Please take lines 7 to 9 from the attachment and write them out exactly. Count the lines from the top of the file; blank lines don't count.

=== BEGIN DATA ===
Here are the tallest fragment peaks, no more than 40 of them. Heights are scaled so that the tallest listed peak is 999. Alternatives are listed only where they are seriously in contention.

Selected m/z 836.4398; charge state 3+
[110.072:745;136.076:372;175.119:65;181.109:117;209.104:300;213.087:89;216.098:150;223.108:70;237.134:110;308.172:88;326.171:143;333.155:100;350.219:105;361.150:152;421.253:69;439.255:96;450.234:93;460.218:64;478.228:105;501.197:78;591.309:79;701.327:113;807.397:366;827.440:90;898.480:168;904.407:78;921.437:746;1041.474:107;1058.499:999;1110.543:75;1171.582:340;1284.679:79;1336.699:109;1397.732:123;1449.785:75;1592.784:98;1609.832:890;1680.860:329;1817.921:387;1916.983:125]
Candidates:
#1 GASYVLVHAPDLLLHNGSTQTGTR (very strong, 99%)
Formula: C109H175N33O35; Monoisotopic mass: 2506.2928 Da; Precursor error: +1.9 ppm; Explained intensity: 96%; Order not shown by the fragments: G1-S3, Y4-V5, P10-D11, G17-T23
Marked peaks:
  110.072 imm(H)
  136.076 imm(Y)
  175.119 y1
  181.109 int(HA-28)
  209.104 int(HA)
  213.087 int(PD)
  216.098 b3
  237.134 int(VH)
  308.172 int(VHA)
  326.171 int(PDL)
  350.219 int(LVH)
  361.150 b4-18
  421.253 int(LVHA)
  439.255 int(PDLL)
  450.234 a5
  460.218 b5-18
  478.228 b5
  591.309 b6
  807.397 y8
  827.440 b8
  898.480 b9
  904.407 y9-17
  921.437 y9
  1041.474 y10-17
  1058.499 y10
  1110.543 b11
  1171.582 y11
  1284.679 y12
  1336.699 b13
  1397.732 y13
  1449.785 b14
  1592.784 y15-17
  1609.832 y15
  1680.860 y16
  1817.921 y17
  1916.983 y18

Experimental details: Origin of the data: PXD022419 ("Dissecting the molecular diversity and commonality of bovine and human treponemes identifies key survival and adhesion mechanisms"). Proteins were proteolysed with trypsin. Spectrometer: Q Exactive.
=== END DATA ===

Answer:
Marked peaks:
  110.072 imm(H)
  136.076 imm(Y)